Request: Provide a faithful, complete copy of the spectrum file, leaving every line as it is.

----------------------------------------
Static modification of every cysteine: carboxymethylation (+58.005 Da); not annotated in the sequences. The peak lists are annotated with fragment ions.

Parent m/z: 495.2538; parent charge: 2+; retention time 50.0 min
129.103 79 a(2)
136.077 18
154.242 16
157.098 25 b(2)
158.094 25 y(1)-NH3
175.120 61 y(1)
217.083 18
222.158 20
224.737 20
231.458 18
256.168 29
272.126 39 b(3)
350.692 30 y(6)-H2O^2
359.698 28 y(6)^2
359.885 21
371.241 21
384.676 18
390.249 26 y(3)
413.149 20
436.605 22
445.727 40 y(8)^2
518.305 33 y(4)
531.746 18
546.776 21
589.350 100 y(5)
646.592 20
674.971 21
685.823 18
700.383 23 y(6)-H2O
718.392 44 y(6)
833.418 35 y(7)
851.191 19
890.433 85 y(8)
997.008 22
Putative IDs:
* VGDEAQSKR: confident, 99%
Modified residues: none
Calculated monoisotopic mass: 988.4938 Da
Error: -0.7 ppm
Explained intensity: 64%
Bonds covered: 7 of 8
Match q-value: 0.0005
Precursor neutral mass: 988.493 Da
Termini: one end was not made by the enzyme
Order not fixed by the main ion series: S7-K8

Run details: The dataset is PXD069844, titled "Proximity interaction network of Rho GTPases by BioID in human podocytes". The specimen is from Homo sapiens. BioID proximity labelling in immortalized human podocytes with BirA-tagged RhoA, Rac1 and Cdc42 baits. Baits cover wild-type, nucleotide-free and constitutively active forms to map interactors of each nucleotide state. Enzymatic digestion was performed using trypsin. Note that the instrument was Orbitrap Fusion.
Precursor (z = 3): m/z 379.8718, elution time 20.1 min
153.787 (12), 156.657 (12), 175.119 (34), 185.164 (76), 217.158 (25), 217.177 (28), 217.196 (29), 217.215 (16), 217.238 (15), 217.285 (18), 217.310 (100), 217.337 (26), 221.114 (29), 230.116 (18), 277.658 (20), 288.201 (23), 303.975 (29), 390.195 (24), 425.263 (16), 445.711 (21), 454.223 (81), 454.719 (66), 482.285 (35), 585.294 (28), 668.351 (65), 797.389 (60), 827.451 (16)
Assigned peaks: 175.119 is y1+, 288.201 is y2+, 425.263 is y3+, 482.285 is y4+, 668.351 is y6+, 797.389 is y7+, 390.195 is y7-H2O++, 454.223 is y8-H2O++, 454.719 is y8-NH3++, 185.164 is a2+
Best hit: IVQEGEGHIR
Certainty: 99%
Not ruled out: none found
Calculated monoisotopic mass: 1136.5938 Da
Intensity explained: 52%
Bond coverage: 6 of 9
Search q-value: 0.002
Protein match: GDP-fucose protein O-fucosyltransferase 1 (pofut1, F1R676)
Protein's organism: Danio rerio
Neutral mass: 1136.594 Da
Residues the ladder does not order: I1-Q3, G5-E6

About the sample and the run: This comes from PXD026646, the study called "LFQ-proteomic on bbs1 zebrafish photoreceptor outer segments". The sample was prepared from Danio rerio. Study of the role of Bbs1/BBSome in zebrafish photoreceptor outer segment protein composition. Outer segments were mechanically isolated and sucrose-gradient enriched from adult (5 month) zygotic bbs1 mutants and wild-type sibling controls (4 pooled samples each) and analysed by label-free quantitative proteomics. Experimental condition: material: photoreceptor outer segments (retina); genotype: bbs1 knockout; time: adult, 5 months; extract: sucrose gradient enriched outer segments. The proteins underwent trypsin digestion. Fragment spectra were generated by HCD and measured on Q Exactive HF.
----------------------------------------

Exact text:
Static modification of every cysteine: carboxymethylation (+58.005 Da); not annotated in the sequences. The peak lists are annotated with fragment ions.

Parent m/z: 495.2538; parent charge: 2+; retention time 50.0 min
129.103 79 a(2)
136.077 18
154.242 16
157.098 25 b(2)
158.094 25 y(1)-NH3
175.120 61 y(1)
217.083 18
222.158 20
224.737 20
231.458 18
256.168 29
272.126 39 b(3)
350.692 30 y(6)-H2O^2
359.698 28 y(6)^2
359.885 21
371.241 21
384.676 18
390.249 26 y(3)
413.149 20
436.605 22
445.727 40 y(8)^2
518.305 33 y(4)
531.746 18
546.776 21
589.350 100 y(5)
646.592 20
674.971 21
685.823 18
700.383 23 y(6)-H2O
718.392 44 y(6)
833.418 35 y(7)
851.191 19
890.433 85 y(8)
997.008 22
Putative IDs:
* VGDEAQSKR: confident, 99%
Modified residues: none
Calculated monoisotopic mass: 988.4938 Da
Error: -0.7 ppm
Explained intensity: 64%
Bonds covered: 7 of 8
Match q-value: 0.0005
Precursor neutral mass: 988.493 Da
Termini: one end was not made by the enzyme
Order not fixed by the main ion series: S7-K8

Run details: The dataset is PXD069844, titled "Proximity interaction network of Rho GTPases by BioID in human podocytes". The specimen is from Homo sapiens. BioID proximity labelling in immortalized human podocytes with BirA-tagged RhoA, Rac1 and Cdc42 baits. Baits cover wild-type, nucleotide-free and constitutively active forms to map interactors of each nucleotide state. Enzymatic digestion was performed using trypsin. Note that the instrument was Orbitrap Fusion.
Precursor (z = 3): m/z 379.8718, elution time 20.1 min
153.787 (12), 156.657 (12), 175.119 (34), 185.164 (76), 217.158 (25), 217.177 (28), 217.196 (29), 217.215 (16), 217.238 (15), 217.285 (18), 217.310 (100), 217.337 (26), 221.114 (29), 230.116 (18), 277.658 (20), 288.201 (23), 303.975 (29), 390.195 (24), 425.263 (16), 445.711 (21), 454.223 (81), 454.719 (66), 482.285 (35), 585.294 (28), 668.351 (65), 797.389 (60), 827.451 (16)
Assigned peaks: 175.119 is y1+, 288.201 is y2+, 425.263 is y3+, 482.285 is y4+, 668.351 is y6+, 797.389 is y7+, 390.195 is y7-H2O++, 454.223 is y8-H2O++, 454.719 is y8-NH3++, 185.164 is a2+
Best hit: IVQEGEGHIR
Certainty: 99%
Not ruled out: none found
Calculated monoisotopic mass: 1136.5938 Da
Intensity explained: 52%
Bond coverage: 6 of 9
Search q-value: 0.002
Protein match: GDP-fucose protein O-fucosyltransferase 1 (pofut1, F1R676)
Protein's organism: Danio rerio
Neutral mass: 1136.594 Da
Residues the ladder does not order: I1-Q3, G5-E6

About the sample and the run: This comes from PXD026646, the study called "LFQ-proteomic on bbs1 zebrafish photoreceptor outer segments". The sample was prepared from Danio rerio. Study of the role of Bbs1/BBSome in zebrafish photoreceptor outer segment protein composition. Outer segments were mechanically isolated and sucrose-gradient enriched from adult (5 month) zygotic bbs1 mutants and wild-type sibling controls (4 pooled samples each) and analysed by label-free quantitative proteomics. Experimental condition: material: photoreceptor outer segments (retina); genotype: bbs1 knockout; time: adult, 5 months; extract: sucrose gradient enriched outer segments. The proteins underwent trypsin digestion. Fragment spectra were generated by HCD and measured on Q Exactive HF.